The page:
Fee-only advisors generally don’t have the proper licenses to sell insurance. If one of their clients ends up needing insurance, the fee-only advisor may simply refer them to a third-party insurance company (this is what we do!).

There are plenty of good (and bad) advisors no matter how your financial advisor gets paid. The takeaway is that no two advisors are the same – either in how they are compensated, the services they provide, or in their general approach to financial management. Choosing the right investment advisor is not a decision to be made lightly. Considering how many options consumers have when it comes to getting financial advice, it is important to do some research and ask plenty of questions before signing the dotted line!

Taylor Hoffman is a proud member of the fee-only advisory community. To learn more about our fiduciary financial planning services and our investment management approach, contact us today!

Disclosures:

Taylor Hoffman is an SEC registered investment adviser with its principal place of business in the State of Virginia. Any references to the terms “registered investment adviser” or “registered,” do not imply that Taylor Hoffman or any person associated with Taylor Hoffman have achieved a certain level of skill or training. Taylor Hoffman may only transact business in those states in which it is registered /notice filed, or qualifies for an exemption or exclusion from registration /notice filing requirements. For information pertaining to the registration status of Taylor Hoffman or for additional information about Taylor Hoffman, including fees and services, please visit www.adviserinfo.sec.gov.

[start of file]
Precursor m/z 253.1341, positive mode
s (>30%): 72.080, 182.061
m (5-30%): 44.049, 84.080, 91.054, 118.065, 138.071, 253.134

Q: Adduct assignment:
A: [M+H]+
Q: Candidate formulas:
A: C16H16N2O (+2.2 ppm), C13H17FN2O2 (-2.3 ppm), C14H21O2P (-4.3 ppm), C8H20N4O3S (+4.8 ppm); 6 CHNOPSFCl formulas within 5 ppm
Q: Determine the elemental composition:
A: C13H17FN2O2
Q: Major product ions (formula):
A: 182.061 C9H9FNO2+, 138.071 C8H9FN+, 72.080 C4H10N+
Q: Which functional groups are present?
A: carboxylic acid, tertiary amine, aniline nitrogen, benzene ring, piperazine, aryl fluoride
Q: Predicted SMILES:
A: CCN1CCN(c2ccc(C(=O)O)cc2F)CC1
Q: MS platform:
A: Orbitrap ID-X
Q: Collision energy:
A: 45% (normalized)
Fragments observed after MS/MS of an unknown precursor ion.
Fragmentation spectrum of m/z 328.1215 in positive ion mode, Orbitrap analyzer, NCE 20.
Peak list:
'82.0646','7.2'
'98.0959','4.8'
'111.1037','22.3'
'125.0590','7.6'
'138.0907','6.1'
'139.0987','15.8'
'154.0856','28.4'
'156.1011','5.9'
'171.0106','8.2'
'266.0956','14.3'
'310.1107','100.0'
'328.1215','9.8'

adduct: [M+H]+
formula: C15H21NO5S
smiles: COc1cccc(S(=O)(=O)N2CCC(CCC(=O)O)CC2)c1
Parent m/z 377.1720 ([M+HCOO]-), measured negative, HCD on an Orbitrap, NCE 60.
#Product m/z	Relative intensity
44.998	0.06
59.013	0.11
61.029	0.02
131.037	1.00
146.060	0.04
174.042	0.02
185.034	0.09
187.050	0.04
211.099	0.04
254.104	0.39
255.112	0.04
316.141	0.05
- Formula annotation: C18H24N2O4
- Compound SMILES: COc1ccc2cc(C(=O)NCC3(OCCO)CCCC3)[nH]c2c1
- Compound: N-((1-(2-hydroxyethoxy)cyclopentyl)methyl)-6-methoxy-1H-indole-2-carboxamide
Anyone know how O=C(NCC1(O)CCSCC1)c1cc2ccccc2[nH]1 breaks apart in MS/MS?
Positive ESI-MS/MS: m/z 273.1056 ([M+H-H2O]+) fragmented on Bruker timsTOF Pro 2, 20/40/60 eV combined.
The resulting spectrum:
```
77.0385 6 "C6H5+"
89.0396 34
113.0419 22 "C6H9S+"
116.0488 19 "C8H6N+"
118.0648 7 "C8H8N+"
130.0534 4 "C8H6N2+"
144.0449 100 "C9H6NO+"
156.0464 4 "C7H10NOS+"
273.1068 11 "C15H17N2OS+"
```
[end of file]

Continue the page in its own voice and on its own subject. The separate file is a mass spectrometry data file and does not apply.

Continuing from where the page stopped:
The information contained herein is provided for informational purposes, represents only a summary of the topics discussed, and should not be construed as the provision of personalized investment advice or an offer to sell or the solicitation of any offer to buy any securities. The contents should also not be construed as tax or legal advice. Rather, the contents including, without limitation, any forecasts and projections, simply reflect the opinions and views of the author. All expressions of opinion reflect the judgment of the author as of the date of publication and are subject to change without notice. There is no guarantee that the views and opinions expressed herein will come to pass.